Medals for Everyone!


Because not everyone wants to participate in the Peacebuilding Olympics, I have decided to open up the playing field a little. Here are a few of my top medal picks of the week, along with a few losers:

First of, a big gold plated disk to the Olympics for being over. I never quite know how to feel about myself and my country for two weeks every four years. First of all, I get so tense; I realized that I had to stop watching when I found myself sitting at my desk crossing not only my fingers, but also my toes and facing a strange urge to curl up into a small ball for luck (it is hard to hide the fact that one is streaming figure skating in the middle of the work day when one is hunched over in strange positions at one’s desk).

In general, I am not a big fan of nationalism and feel that patriotism taken to an extreme can be dangerous. Yet, during the Olympics, I forget about all of those things and do not even consider rooting for the underdog or questioning any of the deeper political implications of resource use or host country politics. It is good to take a break and enjoy sports sometimes, and I did, but it is now time to go back to regular life.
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A large medal goes to a coworker who has a farm in the department of Boyacá and often brings in fruit to share. I probably ate 25 plums at work and brought a giant bag full home.

I will also award a medal to the Parkway for putting in handicap access sidewalks on every corner. It is still hard to navigate the middle of some sidewalks, but this is a patch of concrete in the right direction.

I have been feeling a little overwhelmed by the news in Colombia this week. Here is a medal to Semana magazine for uncovering not one but two scandals this month. Negative medal or at least multiple minus points to the military for spying on all involved in peace negotiations and general all around corruption, including multiple ties to paramilitary groups and false positives.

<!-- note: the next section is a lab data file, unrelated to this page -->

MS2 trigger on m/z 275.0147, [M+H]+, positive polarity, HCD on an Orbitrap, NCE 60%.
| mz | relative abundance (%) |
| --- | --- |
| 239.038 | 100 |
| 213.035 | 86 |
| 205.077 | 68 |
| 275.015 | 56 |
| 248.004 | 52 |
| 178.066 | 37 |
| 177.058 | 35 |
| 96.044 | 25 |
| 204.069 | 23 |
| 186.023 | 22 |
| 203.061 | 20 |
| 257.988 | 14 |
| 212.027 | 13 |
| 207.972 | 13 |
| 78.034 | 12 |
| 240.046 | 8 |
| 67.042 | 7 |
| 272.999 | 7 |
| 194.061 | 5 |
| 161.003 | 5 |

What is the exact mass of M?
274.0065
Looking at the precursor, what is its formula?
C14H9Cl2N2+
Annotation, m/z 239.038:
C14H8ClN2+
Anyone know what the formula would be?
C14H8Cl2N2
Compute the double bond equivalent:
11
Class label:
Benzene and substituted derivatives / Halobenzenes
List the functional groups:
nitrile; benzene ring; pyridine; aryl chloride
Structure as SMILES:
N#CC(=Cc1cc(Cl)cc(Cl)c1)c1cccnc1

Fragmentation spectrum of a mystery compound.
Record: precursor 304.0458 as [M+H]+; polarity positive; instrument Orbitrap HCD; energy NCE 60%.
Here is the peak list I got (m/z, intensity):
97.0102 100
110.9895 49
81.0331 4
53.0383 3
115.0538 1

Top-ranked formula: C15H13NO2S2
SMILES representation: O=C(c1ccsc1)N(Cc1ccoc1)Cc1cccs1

Negative points of course go to the assassins who attempted to kill Aida Avella on Sunday, a presidential candidate who has returned to the country after 17 years in exile after almost all of her political party, the Union Patriotica, was wiped out in what many call a political genocide. Once again, questions are raised about the possibility of political participation of the FARC and the need to actually address roots of conflict. Lack of space for political particpation is part of the reason many fighters went to the “montes” in the first place; death threats and attempts do not make the decision to leave any easier.

Therefore, I would like to give all peacebuilders and civil society organizers a large quantity of medals for their unrelenting work in a difficult context. I have the ability to leave when things get hard but even when the number of human rights defenders who are targeted increases, civil society in Colombia continues to call and work for peace.